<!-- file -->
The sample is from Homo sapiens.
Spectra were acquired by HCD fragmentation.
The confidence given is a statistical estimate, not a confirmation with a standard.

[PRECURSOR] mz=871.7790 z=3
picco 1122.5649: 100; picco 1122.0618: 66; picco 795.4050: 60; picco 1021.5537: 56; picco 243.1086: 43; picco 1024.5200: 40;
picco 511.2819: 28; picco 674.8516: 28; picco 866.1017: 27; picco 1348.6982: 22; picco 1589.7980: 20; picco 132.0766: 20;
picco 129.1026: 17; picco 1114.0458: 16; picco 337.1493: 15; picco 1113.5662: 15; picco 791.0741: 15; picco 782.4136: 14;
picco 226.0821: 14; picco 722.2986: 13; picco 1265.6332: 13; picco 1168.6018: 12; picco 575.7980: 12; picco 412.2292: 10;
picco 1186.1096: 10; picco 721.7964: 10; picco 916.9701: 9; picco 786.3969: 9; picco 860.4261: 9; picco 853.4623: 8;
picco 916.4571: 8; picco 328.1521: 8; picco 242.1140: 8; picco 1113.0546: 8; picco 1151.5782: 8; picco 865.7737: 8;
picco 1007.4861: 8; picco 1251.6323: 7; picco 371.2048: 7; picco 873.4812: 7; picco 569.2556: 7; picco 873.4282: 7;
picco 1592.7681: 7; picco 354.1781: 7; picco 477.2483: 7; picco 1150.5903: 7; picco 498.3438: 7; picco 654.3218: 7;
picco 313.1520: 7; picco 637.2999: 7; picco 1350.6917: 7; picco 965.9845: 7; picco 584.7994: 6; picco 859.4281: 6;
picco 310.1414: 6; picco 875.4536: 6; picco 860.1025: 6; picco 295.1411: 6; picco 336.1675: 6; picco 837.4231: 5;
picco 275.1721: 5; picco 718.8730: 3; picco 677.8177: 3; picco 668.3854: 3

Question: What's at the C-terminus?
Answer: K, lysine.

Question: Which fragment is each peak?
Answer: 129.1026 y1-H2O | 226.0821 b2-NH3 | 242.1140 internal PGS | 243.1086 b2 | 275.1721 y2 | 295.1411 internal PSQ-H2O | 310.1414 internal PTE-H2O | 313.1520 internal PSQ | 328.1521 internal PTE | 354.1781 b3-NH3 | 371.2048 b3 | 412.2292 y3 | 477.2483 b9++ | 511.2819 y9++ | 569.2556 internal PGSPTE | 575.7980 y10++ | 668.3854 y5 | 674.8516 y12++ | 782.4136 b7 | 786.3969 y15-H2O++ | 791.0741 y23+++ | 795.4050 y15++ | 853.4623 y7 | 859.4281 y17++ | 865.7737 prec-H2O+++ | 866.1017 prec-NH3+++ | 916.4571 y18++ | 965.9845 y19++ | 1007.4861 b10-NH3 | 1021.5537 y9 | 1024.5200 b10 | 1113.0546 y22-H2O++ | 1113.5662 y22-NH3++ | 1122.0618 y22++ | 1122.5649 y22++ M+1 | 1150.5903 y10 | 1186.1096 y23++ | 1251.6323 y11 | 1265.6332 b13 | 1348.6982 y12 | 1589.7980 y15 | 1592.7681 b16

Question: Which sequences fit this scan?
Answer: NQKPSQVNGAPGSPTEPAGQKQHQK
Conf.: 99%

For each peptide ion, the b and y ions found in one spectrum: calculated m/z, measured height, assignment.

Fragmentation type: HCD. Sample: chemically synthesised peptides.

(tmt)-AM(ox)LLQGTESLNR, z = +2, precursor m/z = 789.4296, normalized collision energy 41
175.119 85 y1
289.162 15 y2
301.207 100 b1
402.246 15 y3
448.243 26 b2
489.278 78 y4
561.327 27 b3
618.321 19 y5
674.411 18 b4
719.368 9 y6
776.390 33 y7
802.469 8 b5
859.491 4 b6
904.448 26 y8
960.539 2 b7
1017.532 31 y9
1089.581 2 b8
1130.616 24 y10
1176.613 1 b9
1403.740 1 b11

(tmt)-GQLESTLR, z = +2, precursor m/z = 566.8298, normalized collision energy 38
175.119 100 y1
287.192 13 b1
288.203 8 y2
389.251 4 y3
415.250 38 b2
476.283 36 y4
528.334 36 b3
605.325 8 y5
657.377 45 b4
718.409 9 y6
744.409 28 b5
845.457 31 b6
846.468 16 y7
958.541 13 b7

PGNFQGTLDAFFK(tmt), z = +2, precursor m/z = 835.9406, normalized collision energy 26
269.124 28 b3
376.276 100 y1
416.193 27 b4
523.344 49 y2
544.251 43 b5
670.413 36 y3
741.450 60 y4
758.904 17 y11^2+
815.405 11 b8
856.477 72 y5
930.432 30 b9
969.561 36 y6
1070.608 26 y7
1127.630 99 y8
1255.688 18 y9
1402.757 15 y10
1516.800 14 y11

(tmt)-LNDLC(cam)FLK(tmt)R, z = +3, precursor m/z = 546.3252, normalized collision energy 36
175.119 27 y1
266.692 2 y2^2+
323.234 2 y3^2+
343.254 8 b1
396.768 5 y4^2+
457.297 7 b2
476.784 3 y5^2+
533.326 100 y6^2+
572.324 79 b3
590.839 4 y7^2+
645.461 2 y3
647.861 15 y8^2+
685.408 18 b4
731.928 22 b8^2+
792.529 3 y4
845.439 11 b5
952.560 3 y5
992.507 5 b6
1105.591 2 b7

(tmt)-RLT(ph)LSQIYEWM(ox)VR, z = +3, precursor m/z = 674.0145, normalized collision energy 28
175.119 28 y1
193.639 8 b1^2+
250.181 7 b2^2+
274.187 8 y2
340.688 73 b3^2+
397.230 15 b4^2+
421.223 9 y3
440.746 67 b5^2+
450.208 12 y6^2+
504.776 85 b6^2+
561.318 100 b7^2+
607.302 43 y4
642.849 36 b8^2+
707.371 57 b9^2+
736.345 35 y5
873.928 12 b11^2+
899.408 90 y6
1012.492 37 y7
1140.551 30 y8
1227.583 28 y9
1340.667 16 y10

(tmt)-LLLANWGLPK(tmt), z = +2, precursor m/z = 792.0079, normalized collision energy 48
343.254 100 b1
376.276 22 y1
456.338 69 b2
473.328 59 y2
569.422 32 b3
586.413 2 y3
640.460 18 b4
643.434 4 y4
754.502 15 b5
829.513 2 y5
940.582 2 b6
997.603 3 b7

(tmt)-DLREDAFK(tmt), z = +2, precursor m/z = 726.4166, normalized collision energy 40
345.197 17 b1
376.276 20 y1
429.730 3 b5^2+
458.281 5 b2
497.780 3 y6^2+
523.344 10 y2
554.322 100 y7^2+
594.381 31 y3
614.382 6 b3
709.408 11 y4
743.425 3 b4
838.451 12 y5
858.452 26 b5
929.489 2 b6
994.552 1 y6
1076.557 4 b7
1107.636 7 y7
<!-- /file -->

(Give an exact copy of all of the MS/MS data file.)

The sample is from Homo sapiens.
Spectra were acquired by HCD fragmentation.
The confidence given is a statistical estimate, not a confirmation with a standard.

[PRECURSOR] mz=871.7790 z=3
picco 1122.5649: 100; picco 1122.0618: 66; picco 795.4050: 60; picco 1021.5537: 56; picco 243.1086: 43; picco 1024.5200: 40;
picco 511.2819: 28; picco 674.8516: 28; picco 866.1017: 27; picco 1348.6982: 22; picco 1589.7980: 20; picco 132.0766: 20;
picco 129.1026: 17; picco 1114.0458: 16; picco 337.1493: 15; picco 1113.5662: 15; picco 791.0741: 15; picco 782.4136: 14;
picco 226.0821: 14; picco 722.2986: 13; picco 1265.6332: 13; picco 1168.6018: 12; picco 575.7980: 12; picco 412.2292: 10;
picco 1186.1096: 10; picco 721.7964: 10; picco 916.9701: 9; picco 786.3969: 9; picco 860.4261: 9; picco 853.4623: 8;
picco 916.4571: 8; picco 328.1521: 8; picco 242.1140: 8; picco 1113.0546: 8; picco 1151.5782: 8; picco 865.7737: 8;
picco 1007.4861: 8; picco 1251.6323: 7; picco 371.2048: 7; picco 873.4812: 7; picco 569.2556: 7; picco 873.4282: 7;
picco 1592.7681: 7; picco 354.1781: 7; picco 477.2483: 7; picco 1150.5903: 7; picco 498.3438: 7; picco 654.3218: 7;
picco 313.1520: 7; picco 637.2999: 7; picco 1350.6917: 7; picco 965.9845: 7; picco 584.7994: 6; picco 859.4281: 6;
picco 310.1414: 6; picco 875.4536: 6; picco 860.1025: 6; picco 295.1411: 6; picco 336.1675: 6; picco 837.4231: 5;
picco 275.1721: 5; picco 718.8730: 3; picco 677.8177: 3; picco 668.3854: 3

Question: What's at the C-terminus?
Answer: K, lysine.

Question: Which fragment is each peak?
Answer: 129.1026 y1-H2O | 226.0821 b2-NH3 | 242.1140 internal PGS | 243.1086 b2 | 275.1721 y2 | 295.1411 internal PSQ-H2O | 310.1414 internal PTE-H2O | 313.1520 internal PSQ | 328.1521 internal PTE | 354.1781 b3-NH3 | 371.2048 b3 | 412.2292 y3 | 477.2483 b9++ | 511.2819 y9++ | 569.2556 internal PGSPTE | 575.7980 y10++ | 668.3854 y5 | 674.8516 y12++ | 782.4136 b7 | 786.3969 y15-H2O++ | 791.0741 y23+++ | 795.4050 y15++ | 853.4623 y7 | 859.4281 y17++ | 865.7737 prec-H2O+++ | 866.1017 prec-NH3+++ | 916.4571 y18++ | 965.9845 y19++ | 1007.4861 b10-NH3 | 1021.5537 y9 | 1024.5200 b10 | 1113.0546 y22-H2O++ | 1113.5662 y22-NH3++ | 1122.0618 y22++ | 1122.5649 y22++ M+1 | 1150.5903 y10 | 1186.1096 y23++ | 1251.6323 y11 | 1265.6332 b13 | 1348.6982 y12 | 1589.7980 y15 | 1592.7681 b16

Question: Which sequences fit this scan?
Answer: NQKPSQVNGAPGSPTEPAGQKQHQK
Conf.: 99%

For each peptide ion, the b and y ions found in one spectrum: calculated m/z, measured height, assignment.

Fragmentation type: HCD. Sample: chemically synthesised peptides.

(tmt)-AM(ox)LLQGTESLNR, z = +2, precursor m/z = 789.4296, normalized collision energy 41
175.119 85 y1
289.162 15 y2
301.207 100 b1
402.246 15 y3
448.243 26 b2
489.278 78 y4
561.327 27 b3
618.321 19 y5
674.411 18 b4
719.368 9 y6
776.390 33 y7
802.469 8 b5
859.491 4 b6
904.448 26 y8
960.539 2 b7
1017.532 31 y9
1089.581 2 b8
1130.616 24 y10
1176.613 1 b9
1403.740 1 b11

(tmt)-GQLESTLR, z = +2, precursor m/z = 566.8298, normalized collision energy 38
175.119 100 y1
287.192 13 b1
288.203 8 y2
389.251 4 y3
415.250 38 b2
476.283 36 y4
528.334 36 b3
605.325 8 y5
657.377 45 b4
718.409 9 y6
744.409 28 b5
845.457 31 b6
846.468 16 y7
958.541 13 b7

PGNFQGTLDAFFK(tmt), z = +2, precursor m/z = 835.9406, normalized collision energy 26
269.124 28 b3
376.276 100 y1
416.193 27 b4
523.344 49 y2
544.251 43 b5
670.413 36 y3
741.450 60 y4
758.904 17 y11^2+
815.405 11 b8
856.477 72 y5
930.432 30 b9
969.561 36 y6
1070.608 26 y7
1127.630 99 y8
1255.688 18 y9
1402.757 15 y10
1516.800 14 y11

(tmt)-LNDLC(cam)FLK(tmt)R, z = +3, precursor m/z = 546.3252, normalized collision energy 36
175.119 27 y1
266.692 2 y2^2+
323.234 2 y3^2+
343.254 8 b1
396.768 5 y4^2+
457.297 7 b2
476.784 3 y5^2+
533.326 100 y6^2+
572.324 79 b3
590.839 4 y7^2+
645.461 2 y3
647.861 15 y8^2+
685.408 18 b4
731.928 22 b8^2+
792.529 3 y4
845.439 11 b5
952.560 3 y5
992.507 5 b6
1105.591 2 b7

(tmt)-RLT(ph)LSQIYEWM(ox)VR, z = +3, precursor m/z = 674.0145, normalized collision energy 28
175.119 28 y1
193.639 8 b1^2+
250.181 7 b2^2+
274.187 8 y2
340.688 73 b3^2+
397.230 15 b4^2+
421.223 9 y3
440.746 67 b5^2+
450.208 12 y6^2+
504.776 85 b6^2+
561.318 100 b7^2+
607.302 43 y4
642.849 36 b8^2+
707.371 57 b9^2+
736.345 35 y5
873.928 12 b11^2+
899.408 90 y6
1012.492 37 y7
1140.551 30 y8
1227.583 28 y9
1340.667 16 y10

(tmt)-LLLANWGLPK(tmt), z = +2, precursor m/z = 792.0079, normalized collision energy 48
343.254 100 b1
376.276 22 y1
456.338 69 b2
473.328 59 y2
569.422 32 b3
586.413 2 y3
640.460 18 b4
643.434 4 y4
754.502 15 b5
829.513 2 y5
940.582 2 b6
997.603 3 b7

(tmt)-DLREDAFK(tmt), z = +2, precursor m/z = 726.4166, normalized collision energy 40
345.197 17 b1
376.276 20 y1
429.730 3 b5^2+
458.281 5 b2
497.780 3 y6^2+
523.344 10 y2
554.322 100 y7^2+
594.381 31 y3
614.382 6 b3
709.408 11 y4
743.425 3 b4
838.451 12 y5
858.452 26 b5
929.489 2 b6
994.552 1 y6
1076.557 4 b7
1107.636 7 y7